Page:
Honestly, I think the biggest problem I have with the second book is the story order. After the last volume ends on a vague cliffhanger, we get 120 pages of what appears at first to be a completely different story, involving a grumpy, introverted girl and the guy that she can’t really admit she likes making a homebrew video game for the school festival. It’s only when Kido and Kano show up to play and Kido uses her “out of sight, out of mind” cheat that we realize this is actually taking place a year or two before the first book. This is helped further when we see Shintaro, the supposed hero, show up… and he’s a horrible jerk, even worse than the histrionic but basically harmless shut in we’re used to. We now want to see what led to him shutting himself away.

The most interesting parts of the book are Ayano, Shintaro’s scarf-wearing not-girlfriend who appears to have no self-worth at all, and of course Takane Enomoto, who actually does turn out to have been in the first book after all. This is what I was talking about when I said that it felt like this book came out in the wrong order. I think it would have a much stronger, more devastating ending if the amusement park fluff had come first and then we’d seen Ene’s backstory. After 3/4 of a book where nothing really happens, there’s a series of horrible events starting with Haruka’s collapse that take the reader down a well-earned path of ‘what the hell? No seriously, what the hell???’.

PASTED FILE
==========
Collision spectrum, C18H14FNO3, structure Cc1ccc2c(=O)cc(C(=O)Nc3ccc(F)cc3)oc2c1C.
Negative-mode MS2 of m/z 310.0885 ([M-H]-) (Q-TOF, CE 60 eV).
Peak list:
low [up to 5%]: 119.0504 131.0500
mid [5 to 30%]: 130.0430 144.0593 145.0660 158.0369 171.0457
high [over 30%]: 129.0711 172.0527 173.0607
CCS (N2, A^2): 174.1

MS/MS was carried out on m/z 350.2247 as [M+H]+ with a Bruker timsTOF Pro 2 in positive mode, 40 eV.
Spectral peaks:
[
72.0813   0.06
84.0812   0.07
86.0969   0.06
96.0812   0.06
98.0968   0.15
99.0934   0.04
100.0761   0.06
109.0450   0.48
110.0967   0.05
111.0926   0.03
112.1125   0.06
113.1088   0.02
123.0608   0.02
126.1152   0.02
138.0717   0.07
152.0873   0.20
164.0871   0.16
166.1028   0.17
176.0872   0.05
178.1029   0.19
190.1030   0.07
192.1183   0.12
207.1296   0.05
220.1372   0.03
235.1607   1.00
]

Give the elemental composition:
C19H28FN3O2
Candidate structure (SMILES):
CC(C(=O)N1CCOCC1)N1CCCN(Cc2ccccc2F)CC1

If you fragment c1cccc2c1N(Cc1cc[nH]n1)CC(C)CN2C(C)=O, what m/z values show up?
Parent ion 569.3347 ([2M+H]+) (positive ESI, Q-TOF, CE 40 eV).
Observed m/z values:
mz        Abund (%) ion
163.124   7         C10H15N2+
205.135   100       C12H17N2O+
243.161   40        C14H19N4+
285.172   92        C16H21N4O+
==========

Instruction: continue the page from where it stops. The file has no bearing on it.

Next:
Aside from the devastating bits, there really isn’t much happening here beyond character development, but that is what these novels are for. They’re taking the characters from the music videos and showing us what their hopes, dreams, and motivations are. And, of course, spelling out what’s hard to say in a video. The “Headphone Actor” in the original video was Takane, but in the novel it appears to be Haruka as well, and I have a sneaking suspicion his fate is going to be as dark as hers is. I’m still pretty confused, but I’ll definitely be reading the third volume early next year.